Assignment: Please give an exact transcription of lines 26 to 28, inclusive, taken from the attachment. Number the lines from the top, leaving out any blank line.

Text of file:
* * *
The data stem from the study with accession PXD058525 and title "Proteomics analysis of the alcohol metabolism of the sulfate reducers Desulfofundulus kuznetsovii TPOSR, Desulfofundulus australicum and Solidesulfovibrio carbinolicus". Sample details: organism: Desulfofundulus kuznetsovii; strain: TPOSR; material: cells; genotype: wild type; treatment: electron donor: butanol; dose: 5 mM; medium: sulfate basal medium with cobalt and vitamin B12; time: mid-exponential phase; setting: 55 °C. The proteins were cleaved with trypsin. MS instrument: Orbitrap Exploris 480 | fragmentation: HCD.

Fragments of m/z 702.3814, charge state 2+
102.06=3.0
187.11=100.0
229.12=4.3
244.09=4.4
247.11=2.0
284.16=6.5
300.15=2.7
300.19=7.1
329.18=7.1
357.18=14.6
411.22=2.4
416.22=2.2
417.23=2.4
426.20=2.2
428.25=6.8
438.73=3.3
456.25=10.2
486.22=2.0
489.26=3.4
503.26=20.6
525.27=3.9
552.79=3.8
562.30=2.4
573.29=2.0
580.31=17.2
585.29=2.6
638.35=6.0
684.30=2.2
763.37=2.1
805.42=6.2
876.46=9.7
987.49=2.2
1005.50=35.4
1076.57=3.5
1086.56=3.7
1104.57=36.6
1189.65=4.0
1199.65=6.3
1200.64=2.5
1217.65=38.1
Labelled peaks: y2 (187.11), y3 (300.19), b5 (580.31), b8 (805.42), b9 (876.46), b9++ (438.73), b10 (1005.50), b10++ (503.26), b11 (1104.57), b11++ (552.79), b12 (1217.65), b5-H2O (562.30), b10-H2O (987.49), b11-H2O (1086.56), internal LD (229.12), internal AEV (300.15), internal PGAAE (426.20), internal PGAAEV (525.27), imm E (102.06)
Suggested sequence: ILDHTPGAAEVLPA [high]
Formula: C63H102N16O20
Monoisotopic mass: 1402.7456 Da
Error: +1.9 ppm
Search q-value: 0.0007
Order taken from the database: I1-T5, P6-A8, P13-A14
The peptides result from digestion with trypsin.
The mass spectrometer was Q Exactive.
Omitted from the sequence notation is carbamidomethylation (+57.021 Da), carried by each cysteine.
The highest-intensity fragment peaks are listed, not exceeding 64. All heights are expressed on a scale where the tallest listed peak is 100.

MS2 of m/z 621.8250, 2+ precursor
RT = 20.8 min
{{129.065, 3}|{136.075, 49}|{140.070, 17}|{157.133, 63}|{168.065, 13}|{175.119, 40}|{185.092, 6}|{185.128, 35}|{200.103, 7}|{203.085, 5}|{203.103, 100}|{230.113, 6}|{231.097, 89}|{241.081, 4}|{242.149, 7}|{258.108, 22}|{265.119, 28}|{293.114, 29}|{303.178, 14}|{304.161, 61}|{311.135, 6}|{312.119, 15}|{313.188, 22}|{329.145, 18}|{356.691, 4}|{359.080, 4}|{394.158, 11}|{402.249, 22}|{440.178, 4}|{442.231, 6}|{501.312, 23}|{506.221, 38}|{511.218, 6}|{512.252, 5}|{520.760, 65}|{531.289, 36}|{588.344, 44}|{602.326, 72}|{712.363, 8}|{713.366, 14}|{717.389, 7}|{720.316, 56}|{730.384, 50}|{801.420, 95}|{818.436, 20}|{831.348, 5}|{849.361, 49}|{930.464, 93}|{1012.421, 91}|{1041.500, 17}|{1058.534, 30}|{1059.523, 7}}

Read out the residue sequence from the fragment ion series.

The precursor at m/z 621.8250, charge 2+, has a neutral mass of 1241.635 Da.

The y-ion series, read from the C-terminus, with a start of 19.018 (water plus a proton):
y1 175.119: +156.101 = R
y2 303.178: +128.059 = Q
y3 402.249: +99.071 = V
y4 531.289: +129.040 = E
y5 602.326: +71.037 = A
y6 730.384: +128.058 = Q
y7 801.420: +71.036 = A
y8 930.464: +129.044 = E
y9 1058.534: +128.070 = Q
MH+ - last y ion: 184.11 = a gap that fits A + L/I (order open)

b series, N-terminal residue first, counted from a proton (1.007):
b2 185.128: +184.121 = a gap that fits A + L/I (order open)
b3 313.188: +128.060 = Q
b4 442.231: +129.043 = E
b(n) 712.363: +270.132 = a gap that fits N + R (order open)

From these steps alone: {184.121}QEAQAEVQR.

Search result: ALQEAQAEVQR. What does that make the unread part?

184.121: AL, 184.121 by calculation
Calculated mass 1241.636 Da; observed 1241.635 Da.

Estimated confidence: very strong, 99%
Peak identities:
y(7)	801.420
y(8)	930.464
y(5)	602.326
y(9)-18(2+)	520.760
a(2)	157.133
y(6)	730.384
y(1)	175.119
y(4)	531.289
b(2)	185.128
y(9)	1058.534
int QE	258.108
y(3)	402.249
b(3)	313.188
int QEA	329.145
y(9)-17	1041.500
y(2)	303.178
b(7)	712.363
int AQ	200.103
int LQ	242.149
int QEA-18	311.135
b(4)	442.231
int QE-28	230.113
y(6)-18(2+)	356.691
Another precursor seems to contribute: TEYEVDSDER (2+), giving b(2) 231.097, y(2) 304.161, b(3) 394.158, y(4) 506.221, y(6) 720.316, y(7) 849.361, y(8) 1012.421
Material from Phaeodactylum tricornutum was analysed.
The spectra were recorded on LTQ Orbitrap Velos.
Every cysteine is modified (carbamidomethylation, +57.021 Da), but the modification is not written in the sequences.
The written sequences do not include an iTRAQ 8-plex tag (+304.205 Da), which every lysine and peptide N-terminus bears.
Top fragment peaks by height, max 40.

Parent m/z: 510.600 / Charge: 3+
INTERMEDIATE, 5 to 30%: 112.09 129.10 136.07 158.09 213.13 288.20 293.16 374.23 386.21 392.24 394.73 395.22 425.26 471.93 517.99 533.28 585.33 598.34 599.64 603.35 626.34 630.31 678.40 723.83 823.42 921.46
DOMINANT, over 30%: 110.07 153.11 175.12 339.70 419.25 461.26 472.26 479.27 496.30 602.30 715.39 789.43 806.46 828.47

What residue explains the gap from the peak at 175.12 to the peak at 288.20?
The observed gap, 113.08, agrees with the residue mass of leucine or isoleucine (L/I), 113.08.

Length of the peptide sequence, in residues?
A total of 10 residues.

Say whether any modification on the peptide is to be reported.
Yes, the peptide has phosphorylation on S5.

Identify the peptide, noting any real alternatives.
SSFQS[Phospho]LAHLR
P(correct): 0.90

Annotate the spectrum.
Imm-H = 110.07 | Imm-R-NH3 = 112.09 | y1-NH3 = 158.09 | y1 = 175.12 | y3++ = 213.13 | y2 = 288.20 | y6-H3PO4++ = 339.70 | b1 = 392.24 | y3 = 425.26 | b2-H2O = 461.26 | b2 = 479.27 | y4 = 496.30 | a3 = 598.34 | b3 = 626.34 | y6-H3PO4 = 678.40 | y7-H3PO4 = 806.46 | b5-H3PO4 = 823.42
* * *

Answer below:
573.29=2.0
580.31=17.2
585.29=2.6